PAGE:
(September 13, 2019). In the way of tributes, much has been written by the media about rocker Eddie Money, the 70-year-old legend who passed away early Friday (Sept. 13) from complications following heart valve replacement surgery (and just weeks after the singer revealed he had esophageal cancer).
Some of what’s been written has been straight-up praise, while some has been less so. Mostly the recollections of Money’s career have been mixed in describing how he became an unlikely star and the music that he did it with over the decades.
For instance, one publication called him the “archetype of album rock” – a flattering sentiment that is countered by another referring to him as the “patron saint of rock uncool.” Eddie was actually too cool for school.
Rolling Stone recalled him as being “spasmodic and gawky” while Billboard used terms like “unconventional” and “out of step,” to describe the otherwise lovable, or at least “likable” star that Money was – as the magazine put it. Awkward praise indeed.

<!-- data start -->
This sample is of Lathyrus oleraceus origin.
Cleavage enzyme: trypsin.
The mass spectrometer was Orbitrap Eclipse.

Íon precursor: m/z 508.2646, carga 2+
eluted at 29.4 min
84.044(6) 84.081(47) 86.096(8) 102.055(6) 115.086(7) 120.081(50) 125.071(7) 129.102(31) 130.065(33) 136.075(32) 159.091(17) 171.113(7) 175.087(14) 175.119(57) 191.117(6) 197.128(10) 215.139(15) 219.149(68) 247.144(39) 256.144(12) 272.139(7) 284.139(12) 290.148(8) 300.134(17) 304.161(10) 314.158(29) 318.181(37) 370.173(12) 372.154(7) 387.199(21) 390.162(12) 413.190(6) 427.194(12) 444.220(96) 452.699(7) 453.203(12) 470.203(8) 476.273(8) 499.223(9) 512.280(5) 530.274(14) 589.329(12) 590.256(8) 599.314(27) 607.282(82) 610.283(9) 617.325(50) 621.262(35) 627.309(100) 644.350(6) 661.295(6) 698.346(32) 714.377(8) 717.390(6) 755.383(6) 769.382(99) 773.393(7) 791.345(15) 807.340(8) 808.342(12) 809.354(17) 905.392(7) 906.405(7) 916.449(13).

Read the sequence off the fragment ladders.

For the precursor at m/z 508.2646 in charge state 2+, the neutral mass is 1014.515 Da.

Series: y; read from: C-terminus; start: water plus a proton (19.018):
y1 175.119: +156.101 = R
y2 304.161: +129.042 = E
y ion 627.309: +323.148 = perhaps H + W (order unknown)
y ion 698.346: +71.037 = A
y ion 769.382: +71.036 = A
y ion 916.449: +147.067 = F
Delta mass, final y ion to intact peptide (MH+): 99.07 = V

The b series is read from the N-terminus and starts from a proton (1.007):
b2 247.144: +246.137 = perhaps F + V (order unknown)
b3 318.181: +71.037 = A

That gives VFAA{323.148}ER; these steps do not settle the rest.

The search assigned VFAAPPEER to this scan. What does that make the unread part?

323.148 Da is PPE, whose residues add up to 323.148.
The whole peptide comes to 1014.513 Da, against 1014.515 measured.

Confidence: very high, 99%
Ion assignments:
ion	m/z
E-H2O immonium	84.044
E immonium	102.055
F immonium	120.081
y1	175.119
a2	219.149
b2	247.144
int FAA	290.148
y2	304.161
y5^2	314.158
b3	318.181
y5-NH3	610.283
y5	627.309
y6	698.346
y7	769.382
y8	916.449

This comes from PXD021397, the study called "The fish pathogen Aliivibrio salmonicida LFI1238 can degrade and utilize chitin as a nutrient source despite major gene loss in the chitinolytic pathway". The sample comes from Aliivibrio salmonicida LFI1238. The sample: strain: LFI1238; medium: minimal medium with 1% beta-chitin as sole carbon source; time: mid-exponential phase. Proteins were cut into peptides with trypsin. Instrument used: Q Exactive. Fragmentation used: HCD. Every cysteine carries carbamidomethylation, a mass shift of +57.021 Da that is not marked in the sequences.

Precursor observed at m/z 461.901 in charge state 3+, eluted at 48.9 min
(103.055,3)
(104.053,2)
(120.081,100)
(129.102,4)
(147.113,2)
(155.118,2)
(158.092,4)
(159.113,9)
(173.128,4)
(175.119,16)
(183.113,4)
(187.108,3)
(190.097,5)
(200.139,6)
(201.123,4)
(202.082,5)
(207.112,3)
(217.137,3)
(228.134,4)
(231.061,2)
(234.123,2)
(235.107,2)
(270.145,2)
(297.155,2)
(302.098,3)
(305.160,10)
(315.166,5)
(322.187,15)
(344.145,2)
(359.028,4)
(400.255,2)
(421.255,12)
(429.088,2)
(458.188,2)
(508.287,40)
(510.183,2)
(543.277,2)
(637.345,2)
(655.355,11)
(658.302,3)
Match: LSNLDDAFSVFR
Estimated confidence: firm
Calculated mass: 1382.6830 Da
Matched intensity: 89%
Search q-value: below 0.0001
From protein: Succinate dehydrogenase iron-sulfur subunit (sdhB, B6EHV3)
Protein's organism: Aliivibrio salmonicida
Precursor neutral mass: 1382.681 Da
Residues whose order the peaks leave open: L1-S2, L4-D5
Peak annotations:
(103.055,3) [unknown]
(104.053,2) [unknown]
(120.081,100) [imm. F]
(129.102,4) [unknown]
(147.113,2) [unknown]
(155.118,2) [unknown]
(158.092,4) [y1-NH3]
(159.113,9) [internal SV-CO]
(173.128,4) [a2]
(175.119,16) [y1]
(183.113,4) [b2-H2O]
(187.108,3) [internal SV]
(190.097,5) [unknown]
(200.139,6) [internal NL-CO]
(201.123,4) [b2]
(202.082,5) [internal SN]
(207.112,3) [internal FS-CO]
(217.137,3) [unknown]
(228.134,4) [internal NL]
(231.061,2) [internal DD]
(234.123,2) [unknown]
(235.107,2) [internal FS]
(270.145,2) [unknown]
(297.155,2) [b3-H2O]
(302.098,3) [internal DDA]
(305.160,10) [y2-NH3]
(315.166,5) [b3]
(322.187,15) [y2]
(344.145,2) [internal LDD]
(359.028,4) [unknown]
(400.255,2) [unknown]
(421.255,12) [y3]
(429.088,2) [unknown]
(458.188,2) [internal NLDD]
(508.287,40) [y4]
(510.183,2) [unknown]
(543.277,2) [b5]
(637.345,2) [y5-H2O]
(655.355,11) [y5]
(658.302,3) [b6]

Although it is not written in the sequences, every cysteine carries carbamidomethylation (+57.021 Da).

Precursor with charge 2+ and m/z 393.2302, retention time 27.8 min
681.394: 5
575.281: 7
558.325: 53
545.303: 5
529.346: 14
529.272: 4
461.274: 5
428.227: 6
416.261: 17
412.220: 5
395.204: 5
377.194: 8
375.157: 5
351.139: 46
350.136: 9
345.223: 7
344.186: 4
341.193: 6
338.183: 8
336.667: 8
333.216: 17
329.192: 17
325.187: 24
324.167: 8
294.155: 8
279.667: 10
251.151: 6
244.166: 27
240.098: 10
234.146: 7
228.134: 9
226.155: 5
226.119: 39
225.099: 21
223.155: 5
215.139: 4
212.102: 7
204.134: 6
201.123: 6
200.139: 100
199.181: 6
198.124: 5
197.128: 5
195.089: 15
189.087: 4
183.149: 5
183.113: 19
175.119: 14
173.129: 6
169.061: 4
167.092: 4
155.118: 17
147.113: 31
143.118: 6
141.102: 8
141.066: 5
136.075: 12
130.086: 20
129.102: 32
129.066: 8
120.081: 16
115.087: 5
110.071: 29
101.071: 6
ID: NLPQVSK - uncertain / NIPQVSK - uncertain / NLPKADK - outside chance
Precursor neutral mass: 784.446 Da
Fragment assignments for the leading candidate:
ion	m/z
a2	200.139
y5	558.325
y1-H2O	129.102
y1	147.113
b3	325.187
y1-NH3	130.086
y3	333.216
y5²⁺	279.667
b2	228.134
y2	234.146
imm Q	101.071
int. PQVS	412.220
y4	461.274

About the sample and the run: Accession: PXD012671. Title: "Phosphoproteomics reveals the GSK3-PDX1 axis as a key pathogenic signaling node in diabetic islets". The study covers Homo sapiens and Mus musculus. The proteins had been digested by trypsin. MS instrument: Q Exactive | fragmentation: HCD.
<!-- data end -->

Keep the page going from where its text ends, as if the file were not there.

In their attempts to poetically capture Money’s unorthodox rock-star status, many of the tributes paint the late singer as the unlikeliest of rockers (remember, he was the epitome of the establishment – a New York City cop – before he first pursued music 45 years ago). He was the “uncool” guy who always bucked the current trends – like new wave or punk in the late 1970s – or simply didn’t have the right voice or look or the song depth to carry a rock-and-roll career for as long as he eventually did (the man was touring right up until his health began failing him this year).
Indeed, as historians might tell it, Eddie’s career wasn’t rock-star perfect, but I’d say it was nothing if it wasn’t durable, or “solid” as we might have said back in his heyday (yes, he did have a heyday).
If nothing else, his career was consistently inconsistent (or vice-versa), with albums and singles that alternately hit big or were busts altogether. His first album – the self-titled one in 1977 – was ultimately his biggest-seller, while his 1986 comeback yielded the most hits (and his biggest single), and marked a return to prominence for the former cop-turned-singer after several years of releasing duds or just plain being absent from the pop music scene altogether.